12. 12. In sum • Only 97 indicators are tier 1 (42%) • Tier 1 indicators not always available (22 cases) and 15 case only available with calculation • Only 25% of all SDG indicators broadly available
  13. 13. Additional challenges/worries
  14. 14. Selected quotes/issues • Sustainable Development Goal indicators should be disaggregated, where relevant, by income, sex, age, race, ethnicity, migratory status, disability and geographic location, or other characteristics • Member States also recognized that the basic principle of the 2030 Agenda — that no one is to be left behind —will require a significant level of data disaggregation and stressed that: – “quality, accessible, timely and reliable disaggregated data will be needed to help with the measurement of progress and to ensure that no one is left behind” • National statistical offices are to play the leading role in the development of the indicator framework to ensure national ownership
  15. 15. Data by gender are especially poor • When data is collected at individual level, disaggregation by gender is possible. • However, data are often collected only at household level. In such cases, gender specificity is not always straightforward. For example: • Asset or land ownership • Consumption • Individual-level poverty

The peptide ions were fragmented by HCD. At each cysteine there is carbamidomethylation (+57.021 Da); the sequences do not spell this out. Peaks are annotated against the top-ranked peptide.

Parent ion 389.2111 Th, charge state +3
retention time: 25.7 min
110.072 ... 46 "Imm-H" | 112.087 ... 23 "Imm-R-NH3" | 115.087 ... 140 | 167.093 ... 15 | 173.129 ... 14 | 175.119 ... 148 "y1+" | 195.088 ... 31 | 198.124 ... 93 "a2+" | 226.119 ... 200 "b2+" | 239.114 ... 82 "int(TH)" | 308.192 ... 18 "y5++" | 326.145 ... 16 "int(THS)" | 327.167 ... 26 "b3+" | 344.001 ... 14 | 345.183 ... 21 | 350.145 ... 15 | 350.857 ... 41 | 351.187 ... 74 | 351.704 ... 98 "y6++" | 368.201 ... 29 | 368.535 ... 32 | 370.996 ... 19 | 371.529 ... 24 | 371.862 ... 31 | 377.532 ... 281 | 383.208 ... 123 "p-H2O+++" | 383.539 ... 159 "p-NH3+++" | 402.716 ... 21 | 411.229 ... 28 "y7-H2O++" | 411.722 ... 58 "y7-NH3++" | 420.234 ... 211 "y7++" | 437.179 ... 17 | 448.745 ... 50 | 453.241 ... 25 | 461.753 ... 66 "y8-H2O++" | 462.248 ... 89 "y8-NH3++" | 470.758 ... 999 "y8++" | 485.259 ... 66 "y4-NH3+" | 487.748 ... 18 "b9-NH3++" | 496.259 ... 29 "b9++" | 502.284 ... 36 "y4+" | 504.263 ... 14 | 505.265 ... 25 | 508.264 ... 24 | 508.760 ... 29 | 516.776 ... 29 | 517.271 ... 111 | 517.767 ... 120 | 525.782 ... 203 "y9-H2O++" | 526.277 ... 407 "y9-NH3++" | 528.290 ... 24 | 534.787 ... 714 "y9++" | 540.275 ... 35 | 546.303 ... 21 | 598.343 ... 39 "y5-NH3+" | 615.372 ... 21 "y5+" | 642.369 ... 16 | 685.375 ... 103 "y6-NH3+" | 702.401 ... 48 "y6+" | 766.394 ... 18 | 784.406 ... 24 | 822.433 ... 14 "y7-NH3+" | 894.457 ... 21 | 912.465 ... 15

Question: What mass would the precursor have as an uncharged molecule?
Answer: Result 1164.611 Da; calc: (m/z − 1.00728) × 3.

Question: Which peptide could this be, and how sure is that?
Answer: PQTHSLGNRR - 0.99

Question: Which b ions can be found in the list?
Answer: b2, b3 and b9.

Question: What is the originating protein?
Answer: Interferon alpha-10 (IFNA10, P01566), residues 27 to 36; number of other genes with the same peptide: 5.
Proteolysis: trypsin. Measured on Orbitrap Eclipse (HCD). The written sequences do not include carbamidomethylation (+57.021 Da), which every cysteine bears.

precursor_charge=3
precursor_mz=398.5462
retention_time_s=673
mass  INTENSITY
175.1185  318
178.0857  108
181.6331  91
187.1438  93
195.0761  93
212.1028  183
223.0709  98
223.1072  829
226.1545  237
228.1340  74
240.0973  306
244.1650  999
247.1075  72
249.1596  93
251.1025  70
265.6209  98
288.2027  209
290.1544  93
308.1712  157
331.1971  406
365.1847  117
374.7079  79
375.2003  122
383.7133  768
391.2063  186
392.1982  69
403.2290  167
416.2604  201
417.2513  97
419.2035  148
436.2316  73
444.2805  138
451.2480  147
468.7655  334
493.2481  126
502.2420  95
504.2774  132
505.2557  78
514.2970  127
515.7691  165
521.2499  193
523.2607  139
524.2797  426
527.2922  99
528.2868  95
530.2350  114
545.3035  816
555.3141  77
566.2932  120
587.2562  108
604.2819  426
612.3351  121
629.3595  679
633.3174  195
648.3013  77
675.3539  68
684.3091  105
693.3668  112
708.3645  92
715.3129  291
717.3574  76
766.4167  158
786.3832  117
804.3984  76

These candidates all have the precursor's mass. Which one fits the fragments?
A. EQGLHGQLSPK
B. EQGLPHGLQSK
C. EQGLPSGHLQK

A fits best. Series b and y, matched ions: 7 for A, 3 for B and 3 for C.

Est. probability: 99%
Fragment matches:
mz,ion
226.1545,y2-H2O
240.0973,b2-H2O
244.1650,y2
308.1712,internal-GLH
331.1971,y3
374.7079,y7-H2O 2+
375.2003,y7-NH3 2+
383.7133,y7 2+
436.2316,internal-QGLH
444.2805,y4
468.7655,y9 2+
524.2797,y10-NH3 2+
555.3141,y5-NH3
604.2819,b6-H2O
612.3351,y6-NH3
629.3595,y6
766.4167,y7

16. 16. Filling gaps can be (deceptively) difficult for technical reasons Some instances where targets appear simple, but measurement of indicators is difficult: • Violent injuries and deaths per 100,000 population: official crimes data usually under- reported • Percentage of women of reproductive age (15-49) with anaemia • Proportion of persons with severe mental disorder who are using services • Percentage of girls and boys who achieve proficiency across a broad range of ‘learning outcomes’ • Percentage of children (36-59 months) receiving at least one year of ’quality’ pre- primary education programme
  17. 17. Filling gaps can also be difficult for political reasons – a point often overlooked Example: • 10.2: ‘by 2030 empower and promote the social, economic and political inclusion of all irrespective of age, sex, disability, race, ethnicity, origin, religion or economic or other status’ • To collect data on indigenous peoples, they need to be recognized as such. • ILO 169 – Indigenous and Tribal Peoples Convention (1989) – is ratified by 22 countries:
  18. 18. So • While there is quite a bit of discussion on data gaps in various forums, official provisions for how to deal concretely with such gaps are not clear - at least based on the latest IAEG-SDG report.
  19. 19. Goal 8